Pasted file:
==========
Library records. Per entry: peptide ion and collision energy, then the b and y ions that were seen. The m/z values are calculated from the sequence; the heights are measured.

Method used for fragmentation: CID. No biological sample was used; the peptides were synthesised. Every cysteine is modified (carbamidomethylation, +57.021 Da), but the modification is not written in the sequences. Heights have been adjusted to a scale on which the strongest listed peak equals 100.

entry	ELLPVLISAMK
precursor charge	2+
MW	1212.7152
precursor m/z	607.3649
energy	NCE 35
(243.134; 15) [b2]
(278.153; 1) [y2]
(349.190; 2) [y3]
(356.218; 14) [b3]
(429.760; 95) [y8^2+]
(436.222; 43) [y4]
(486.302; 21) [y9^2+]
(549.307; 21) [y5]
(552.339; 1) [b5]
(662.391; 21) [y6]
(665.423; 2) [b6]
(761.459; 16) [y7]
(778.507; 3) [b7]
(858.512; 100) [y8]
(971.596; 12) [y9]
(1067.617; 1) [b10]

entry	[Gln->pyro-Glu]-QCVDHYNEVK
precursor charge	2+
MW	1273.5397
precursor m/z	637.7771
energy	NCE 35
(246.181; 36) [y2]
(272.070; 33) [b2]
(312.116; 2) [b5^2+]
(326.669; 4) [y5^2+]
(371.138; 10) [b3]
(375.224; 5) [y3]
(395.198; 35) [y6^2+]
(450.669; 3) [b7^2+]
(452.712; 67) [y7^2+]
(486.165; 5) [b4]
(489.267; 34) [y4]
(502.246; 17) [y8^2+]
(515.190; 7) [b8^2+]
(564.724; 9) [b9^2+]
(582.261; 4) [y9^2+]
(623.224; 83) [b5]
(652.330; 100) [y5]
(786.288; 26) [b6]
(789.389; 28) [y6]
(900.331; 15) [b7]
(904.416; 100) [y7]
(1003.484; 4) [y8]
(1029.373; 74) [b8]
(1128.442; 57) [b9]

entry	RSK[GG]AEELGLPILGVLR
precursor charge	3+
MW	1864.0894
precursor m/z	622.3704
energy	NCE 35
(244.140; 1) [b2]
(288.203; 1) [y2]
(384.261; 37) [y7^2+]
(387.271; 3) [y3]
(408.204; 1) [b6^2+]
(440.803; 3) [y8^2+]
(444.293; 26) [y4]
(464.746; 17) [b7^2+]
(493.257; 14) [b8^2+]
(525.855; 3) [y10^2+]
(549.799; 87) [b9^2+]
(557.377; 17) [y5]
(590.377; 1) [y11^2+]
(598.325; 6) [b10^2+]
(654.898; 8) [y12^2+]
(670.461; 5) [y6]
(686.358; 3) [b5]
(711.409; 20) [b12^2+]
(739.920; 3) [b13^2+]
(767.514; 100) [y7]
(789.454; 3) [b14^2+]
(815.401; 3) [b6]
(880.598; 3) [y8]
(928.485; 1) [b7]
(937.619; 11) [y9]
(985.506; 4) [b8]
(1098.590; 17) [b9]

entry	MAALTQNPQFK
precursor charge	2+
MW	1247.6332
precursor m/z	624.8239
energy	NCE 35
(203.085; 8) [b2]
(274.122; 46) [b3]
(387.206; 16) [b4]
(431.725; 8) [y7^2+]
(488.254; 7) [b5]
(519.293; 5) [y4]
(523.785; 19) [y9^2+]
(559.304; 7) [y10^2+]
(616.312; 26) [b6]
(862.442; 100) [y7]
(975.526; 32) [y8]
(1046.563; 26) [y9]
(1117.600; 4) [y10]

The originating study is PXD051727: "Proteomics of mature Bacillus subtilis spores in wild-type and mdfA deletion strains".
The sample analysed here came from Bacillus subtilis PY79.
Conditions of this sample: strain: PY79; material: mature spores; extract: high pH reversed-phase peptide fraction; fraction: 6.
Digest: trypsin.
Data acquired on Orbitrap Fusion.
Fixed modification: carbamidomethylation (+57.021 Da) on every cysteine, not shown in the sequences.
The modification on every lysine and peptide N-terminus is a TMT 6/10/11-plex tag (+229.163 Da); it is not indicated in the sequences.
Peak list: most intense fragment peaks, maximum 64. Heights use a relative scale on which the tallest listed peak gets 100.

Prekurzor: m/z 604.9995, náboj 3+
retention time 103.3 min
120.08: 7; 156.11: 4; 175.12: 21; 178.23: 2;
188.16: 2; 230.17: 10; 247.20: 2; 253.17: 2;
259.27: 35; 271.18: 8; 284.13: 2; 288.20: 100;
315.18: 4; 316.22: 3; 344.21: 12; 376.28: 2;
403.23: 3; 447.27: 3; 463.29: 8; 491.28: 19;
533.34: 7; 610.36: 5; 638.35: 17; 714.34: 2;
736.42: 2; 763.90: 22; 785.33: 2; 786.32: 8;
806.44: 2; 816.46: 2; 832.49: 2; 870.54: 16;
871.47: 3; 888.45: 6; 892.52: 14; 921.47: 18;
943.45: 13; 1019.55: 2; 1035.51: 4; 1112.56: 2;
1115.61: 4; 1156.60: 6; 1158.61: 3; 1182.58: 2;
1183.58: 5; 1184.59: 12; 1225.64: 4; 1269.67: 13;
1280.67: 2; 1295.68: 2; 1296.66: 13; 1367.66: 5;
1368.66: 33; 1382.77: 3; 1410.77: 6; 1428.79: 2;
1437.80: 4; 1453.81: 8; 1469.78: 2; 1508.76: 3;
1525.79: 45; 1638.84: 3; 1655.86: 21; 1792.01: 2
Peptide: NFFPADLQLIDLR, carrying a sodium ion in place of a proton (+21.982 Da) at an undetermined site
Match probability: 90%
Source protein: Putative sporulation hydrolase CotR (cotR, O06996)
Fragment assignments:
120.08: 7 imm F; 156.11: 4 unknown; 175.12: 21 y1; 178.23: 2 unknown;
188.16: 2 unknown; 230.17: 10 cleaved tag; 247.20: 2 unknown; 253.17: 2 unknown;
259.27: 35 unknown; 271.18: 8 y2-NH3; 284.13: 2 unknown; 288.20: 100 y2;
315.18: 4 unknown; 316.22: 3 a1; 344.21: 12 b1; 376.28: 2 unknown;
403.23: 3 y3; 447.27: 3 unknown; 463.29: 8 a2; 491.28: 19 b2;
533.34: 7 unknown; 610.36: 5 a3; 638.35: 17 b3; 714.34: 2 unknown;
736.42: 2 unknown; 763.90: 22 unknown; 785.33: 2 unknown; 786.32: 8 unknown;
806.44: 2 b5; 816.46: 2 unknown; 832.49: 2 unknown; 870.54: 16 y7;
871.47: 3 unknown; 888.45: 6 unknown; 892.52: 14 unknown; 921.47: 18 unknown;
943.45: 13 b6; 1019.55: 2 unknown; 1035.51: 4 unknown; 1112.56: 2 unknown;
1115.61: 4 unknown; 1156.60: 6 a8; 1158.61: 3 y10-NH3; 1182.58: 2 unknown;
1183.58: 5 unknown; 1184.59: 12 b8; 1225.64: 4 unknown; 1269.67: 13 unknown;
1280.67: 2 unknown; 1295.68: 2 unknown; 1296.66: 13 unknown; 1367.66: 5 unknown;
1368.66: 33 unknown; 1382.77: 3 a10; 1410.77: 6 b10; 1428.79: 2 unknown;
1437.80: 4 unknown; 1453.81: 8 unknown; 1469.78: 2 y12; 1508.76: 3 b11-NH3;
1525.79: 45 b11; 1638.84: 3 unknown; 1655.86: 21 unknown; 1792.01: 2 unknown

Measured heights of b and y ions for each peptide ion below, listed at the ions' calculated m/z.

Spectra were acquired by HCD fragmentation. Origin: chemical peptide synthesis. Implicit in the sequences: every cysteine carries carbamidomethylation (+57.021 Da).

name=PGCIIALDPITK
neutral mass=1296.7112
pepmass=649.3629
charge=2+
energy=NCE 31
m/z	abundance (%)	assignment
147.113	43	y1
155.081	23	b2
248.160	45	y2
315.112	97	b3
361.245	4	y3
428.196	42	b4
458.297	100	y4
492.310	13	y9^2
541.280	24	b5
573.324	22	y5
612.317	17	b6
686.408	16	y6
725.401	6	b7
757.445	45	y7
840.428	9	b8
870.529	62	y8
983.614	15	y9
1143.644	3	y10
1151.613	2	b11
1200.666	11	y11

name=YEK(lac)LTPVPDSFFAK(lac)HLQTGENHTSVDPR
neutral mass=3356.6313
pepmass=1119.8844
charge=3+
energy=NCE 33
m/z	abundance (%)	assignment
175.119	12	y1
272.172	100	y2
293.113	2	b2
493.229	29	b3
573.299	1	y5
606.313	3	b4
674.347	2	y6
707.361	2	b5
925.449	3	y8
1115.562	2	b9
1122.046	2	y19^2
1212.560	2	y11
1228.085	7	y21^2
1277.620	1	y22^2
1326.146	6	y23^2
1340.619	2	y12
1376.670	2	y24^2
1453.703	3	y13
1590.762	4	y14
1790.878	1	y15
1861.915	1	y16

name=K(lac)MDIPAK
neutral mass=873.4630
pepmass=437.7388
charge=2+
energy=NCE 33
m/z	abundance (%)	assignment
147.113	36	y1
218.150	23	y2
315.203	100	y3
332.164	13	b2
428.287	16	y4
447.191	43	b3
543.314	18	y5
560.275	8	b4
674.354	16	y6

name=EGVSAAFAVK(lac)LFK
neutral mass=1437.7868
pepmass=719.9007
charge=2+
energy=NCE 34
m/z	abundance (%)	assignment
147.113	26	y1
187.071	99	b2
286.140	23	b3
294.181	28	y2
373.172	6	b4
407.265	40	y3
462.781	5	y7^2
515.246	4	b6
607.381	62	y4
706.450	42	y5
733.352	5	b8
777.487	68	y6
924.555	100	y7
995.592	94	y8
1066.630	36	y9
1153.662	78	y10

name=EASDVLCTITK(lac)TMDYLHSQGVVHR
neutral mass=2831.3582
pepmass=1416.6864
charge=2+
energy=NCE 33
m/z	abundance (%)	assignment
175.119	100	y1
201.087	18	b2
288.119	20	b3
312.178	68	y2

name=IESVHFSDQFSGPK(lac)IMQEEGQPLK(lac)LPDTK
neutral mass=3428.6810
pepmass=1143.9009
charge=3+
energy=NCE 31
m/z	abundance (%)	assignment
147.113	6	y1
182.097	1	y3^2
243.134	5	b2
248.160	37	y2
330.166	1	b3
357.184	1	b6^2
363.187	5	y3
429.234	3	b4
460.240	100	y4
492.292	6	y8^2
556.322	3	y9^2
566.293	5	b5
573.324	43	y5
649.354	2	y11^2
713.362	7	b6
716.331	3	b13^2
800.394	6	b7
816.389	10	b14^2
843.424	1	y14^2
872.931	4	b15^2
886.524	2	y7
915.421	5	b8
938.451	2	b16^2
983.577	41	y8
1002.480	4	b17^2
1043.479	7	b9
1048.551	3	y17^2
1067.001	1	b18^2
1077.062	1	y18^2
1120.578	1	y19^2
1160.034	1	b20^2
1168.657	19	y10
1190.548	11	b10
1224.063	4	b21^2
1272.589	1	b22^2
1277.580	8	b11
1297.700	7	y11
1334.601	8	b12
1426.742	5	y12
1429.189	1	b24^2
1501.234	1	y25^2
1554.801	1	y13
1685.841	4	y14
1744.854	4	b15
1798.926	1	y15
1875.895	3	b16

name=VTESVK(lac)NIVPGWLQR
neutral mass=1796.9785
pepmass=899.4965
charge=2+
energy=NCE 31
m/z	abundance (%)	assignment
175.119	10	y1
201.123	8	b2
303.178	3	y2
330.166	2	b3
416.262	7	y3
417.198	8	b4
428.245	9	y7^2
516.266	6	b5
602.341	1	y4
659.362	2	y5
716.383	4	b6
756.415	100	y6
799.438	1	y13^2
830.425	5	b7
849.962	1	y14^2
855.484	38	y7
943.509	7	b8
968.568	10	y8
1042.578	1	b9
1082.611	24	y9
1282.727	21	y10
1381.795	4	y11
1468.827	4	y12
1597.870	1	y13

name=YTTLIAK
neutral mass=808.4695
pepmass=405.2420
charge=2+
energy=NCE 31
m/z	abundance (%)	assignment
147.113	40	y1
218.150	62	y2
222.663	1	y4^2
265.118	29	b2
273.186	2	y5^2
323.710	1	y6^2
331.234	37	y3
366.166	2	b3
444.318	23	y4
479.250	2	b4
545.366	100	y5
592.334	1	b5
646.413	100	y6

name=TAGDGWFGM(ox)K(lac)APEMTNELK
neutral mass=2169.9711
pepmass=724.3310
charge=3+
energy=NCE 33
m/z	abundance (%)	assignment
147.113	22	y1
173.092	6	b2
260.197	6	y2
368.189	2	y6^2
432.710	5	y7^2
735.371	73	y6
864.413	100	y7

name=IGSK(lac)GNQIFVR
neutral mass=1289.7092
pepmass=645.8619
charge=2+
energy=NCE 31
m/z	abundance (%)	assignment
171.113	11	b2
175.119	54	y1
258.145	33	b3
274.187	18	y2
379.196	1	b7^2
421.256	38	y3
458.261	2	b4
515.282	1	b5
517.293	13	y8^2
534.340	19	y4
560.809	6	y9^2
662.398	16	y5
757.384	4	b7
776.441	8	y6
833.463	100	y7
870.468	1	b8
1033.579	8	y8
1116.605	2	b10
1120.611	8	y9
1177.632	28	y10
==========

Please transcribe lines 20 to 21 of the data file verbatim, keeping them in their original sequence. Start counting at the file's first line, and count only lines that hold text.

(778.507; 3) [b7]
(858.512; 100) [y8]